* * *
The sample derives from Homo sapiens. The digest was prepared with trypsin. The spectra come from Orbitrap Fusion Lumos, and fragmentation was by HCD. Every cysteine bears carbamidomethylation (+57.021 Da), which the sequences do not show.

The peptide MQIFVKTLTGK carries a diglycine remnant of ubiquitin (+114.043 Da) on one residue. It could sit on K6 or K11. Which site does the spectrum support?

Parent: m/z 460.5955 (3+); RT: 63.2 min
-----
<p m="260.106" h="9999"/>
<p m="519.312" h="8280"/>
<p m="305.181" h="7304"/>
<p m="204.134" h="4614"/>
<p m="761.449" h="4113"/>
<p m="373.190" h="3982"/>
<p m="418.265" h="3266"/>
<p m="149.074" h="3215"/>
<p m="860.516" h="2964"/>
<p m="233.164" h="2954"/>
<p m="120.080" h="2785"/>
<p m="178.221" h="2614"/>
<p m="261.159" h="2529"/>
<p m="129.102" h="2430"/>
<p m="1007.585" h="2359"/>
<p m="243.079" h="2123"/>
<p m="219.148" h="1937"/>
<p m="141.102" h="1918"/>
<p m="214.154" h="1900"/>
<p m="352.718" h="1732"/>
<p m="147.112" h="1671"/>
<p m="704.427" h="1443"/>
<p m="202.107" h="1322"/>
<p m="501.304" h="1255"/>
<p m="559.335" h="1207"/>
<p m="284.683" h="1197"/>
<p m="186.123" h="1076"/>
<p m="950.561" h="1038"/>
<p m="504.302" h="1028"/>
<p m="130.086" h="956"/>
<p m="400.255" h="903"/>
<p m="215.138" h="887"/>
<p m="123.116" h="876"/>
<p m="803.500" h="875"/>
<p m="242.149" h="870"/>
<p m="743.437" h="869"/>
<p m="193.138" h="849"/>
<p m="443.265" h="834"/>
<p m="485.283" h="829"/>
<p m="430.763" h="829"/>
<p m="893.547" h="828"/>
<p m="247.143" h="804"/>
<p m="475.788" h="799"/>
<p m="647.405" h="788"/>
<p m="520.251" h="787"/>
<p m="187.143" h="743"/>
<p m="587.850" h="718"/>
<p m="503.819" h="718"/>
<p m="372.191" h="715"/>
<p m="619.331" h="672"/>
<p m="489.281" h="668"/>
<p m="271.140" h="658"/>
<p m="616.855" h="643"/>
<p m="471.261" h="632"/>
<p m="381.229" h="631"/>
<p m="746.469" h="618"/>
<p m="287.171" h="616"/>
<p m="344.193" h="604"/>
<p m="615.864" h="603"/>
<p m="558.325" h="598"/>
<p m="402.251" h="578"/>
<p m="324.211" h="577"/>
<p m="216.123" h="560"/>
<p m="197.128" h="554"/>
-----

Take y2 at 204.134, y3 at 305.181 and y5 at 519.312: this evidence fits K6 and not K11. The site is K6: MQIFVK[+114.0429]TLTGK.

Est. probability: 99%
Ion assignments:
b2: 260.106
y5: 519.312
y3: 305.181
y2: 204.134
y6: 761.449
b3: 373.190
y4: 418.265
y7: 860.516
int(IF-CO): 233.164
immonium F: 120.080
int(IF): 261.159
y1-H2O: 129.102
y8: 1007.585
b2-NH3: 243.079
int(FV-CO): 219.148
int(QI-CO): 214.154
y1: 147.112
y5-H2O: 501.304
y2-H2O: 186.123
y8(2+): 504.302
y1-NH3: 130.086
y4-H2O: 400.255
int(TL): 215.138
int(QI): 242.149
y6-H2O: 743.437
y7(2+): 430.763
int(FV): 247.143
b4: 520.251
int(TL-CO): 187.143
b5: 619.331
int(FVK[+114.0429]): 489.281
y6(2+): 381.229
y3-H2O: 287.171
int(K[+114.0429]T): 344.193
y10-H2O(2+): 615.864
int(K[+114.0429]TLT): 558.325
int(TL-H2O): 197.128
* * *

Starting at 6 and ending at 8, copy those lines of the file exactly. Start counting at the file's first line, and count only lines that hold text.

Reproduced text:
<p m="519.312" h="8280"/>
<p m="305.181" h="7304"/>
<p m="204.134" h="4614"/>